Rating scales and how to work with them

When conducting market research, it is really important to try to get a balanced opinion from those you are surveying. While offering questions with a simple yes/no answer may give you the response you are looking for, you could gain a better and more accurate understanding of your audience, and increase the insights that you get, by using a rating scale.

Rating scales are great when you are trying to get an honest, personal response from your audience. You can choose from a number of response types such as agreement, importance, quality and frequency. By positioning your questions correctly, you can get a more accurate representation of a person’s attitude towards a given subject. Compiling questions which require a simple yes/no may give you a solid and to-the-point answer, but leave no room for interpretation and somewhat exclude those who may not express a strong view on the subject. It is much better practice to allow them to stay neutral should they wish to. Here we take a look at some of the basics of working with rating scales.

How do I create a rating scale question?

First you need to decide what measure you want to use, as this will determine the kind of answers you offer. Options include:

Type Example Question Answer variation
Agreement Agree/disagree? Nike are the best sportswear brand Agree strongly – Disagree strongly
Frequency How often do you go to the gym? Extremely regularly – extremely rarely
Quality Which best describes your thoughts on the quality of the product Excellent – Extremely poor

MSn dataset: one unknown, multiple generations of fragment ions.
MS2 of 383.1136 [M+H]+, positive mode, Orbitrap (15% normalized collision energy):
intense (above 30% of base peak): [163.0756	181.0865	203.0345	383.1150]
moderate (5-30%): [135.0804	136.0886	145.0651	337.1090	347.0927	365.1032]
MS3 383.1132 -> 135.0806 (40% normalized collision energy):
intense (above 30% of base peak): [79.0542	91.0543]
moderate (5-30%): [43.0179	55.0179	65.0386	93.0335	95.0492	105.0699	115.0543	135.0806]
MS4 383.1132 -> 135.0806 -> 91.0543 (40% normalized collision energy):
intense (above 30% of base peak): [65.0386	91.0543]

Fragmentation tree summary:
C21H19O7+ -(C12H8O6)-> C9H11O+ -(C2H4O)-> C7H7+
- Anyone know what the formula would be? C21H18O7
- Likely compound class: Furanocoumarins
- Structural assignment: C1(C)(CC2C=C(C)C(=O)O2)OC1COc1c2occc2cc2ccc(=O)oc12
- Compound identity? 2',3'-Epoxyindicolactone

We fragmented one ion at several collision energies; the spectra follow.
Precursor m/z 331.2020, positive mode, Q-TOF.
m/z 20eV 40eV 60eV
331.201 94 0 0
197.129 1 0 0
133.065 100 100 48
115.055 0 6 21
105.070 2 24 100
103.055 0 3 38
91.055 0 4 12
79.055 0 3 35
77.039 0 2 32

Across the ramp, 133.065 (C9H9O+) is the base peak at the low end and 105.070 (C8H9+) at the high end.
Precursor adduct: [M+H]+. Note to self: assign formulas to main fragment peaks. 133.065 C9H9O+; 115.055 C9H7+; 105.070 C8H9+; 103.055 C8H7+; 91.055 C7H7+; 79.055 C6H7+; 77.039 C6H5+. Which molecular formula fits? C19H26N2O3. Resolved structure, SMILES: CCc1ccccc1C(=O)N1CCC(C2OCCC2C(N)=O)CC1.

How many scale points should my survey have?

Scale points are essentially the number of options you are going to allow your respondents to choose from; surveys typically use 3-7 scale points, but the most common scale point is 5. The number you choose, whether it be 3, 5 or 7, really depends on how much you want your respondents to be able to differentiate their opinion from the rest. A typical five point agreement scale would include the following responses:

  1. Strongly agree
  2. Agree
  3. Neither agree nor disagree
  4. Disagree
  5. Strongly disagree

If you want to, you can also add an ‘N/A’ for those respondents who are unsure of their response, would prefer not to say, or feel that the question does not apply to them. These responses can then be excluded from your analysis.

Why do I need a neutral option on my points scale?

You may be wondering why you should give your respondents a neutral option, especially if you are trying to determine something specific and see the neutral option as an opportunity to dodge the question. However, if you remove this and force responders to choose a side, they aren’t actually giving you an accurate response. The last thing you want is to introduce an element of bias into your results by forcing your participants into selecting one side or the other, especially if you plan to make a business decision based on the outcome of your survey.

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